Just listen to the discussions about the Atlantic Yards, which always seem to center on the unspoken concept that a larger-than-life force is invading Brooklyn, pushing our cherished structures, and more importantly, the memories they represent, right out of existence.
Change is coming, and Brooklyn is afraid.
It is becoming more and more apparent that Brooklyn has lost her will and sense of adventure; she fears the future and the progress that comes with embracing technology, and instead looks for comfort in the familiar, through the structures of the past—a living representation of a fear based world-view.
As their old, stale building begins to come down to make way for a newer and improved models, many residents are agonizing like they have lost a child, because in many ways, the security (through familiarity) that the crumbling structures represent evokes powerful emotions—just as the fluid dynamic of the new buildings is almost instinctually a threat.
This misplaced connection to the structures of our past may be the root of the anti-progress fears in Brooklyn, but the erosion of individual freedom is only truly feared by residents on a superficial level.
Residents of this once proud borough will sooner fear Wal-Mart (competition), carbon dioxide (global warming), cell phones (radiation),and transfats (unless it is the Krispy Kreme), then they will the government seizure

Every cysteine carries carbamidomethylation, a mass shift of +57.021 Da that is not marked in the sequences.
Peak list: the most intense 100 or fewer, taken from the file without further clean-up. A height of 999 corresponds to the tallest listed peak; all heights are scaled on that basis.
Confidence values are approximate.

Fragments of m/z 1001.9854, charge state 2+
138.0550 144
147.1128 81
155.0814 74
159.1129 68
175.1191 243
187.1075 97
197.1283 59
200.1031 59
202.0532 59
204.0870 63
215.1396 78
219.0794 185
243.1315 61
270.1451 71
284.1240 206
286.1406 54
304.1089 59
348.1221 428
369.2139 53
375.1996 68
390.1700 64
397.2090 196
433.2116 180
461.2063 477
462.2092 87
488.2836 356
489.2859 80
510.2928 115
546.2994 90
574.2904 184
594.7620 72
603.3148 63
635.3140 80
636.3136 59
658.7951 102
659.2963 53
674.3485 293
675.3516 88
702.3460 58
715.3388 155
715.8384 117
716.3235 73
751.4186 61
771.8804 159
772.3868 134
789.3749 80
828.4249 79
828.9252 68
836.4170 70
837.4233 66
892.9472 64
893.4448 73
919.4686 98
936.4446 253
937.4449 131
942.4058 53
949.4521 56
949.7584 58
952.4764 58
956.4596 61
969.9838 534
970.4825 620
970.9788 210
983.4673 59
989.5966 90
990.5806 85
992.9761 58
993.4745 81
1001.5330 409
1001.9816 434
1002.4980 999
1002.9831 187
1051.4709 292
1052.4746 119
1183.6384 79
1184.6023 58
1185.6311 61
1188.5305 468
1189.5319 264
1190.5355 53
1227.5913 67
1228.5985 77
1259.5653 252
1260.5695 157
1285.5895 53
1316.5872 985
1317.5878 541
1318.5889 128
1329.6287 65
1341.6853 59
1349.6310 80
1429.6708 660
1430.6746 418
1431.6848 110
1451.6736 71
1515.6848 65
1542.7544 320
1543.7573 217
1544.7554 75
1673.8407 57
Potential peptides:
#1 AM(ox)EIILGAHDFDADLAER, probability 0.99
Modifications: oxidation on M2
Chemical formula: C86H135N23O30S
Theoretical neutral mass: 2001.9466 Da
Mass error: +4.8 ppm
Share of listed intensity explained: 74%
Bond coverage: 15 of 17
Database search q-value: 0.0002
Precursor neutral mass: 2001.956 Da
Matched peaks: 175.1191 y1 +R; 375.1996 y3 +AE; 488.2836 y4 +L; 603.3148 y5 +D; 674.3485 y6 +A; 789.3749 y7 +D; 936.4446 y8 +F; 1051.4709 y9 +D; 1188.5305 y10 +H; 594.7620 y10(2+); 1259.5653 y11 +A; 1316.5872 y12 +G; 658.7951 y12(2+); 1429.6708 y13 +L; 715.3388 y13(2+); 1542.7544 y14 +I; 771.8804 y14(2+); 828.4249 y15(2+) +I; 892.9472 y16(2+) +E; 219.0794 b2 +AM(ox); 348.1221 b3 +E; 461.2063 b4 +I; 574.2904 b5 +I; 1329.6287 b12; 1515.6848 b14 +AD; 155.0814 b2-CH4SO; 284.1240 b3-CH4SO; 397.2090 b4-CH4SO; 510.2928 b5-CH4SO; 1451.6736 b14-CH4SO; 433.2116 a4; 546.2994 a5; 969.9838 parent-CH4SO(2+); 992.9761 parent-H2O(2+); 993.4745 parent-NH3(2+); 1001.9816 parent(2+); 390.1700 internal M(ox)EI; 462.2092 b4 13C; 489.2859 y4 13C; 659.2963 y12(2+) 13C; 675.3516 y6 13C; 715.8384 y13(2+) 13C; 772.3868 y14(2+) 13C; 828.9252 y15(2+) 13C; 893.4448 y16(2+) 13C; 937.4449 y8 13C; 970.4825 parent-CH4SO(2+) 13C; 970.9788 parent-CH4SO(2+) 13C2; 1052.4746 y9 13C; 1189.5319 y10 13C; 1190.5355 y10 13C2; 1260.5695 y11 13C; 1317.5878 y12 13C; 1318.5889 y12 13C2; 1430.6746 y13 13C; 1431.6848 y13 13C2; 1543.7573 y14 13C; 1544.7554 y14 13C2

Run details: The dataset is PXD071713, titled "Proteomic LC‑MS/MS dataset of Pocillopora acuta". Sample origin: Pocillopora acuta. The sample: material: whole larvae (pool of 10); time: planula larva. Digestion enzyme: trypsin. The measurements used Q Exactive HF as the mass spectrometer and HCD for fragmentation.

of private property.
The “old” Brooklyn that was built on the backs of the tough-minded and hard-working middle class is dead, and has been reborn into a “new” Brooklyn, governed by small intellectual elite that make up the political class—and the vast majority of conformists that prop them up.
To those who live outside of the borough and think this to be an exaggeration, don’t only examine their words, but look at their actions.
Evidence can be found in the zoning measures that restrict property owners from being able to build on their own land, and as zoning has become embraced by local community boards across the borough, with the stated goal always some form of “preserving neighborhood integrity” or to prevent congestion, the results
are always the same—the pricing out of Brooklyn’s residents who least can afford the housing escalation caused by artificial price controls, as well as the continual erosion of liberty.
What was once the Borough of Churches and bars is now the Borough of regulations
and regulations, and the concept of private property has become antiqued.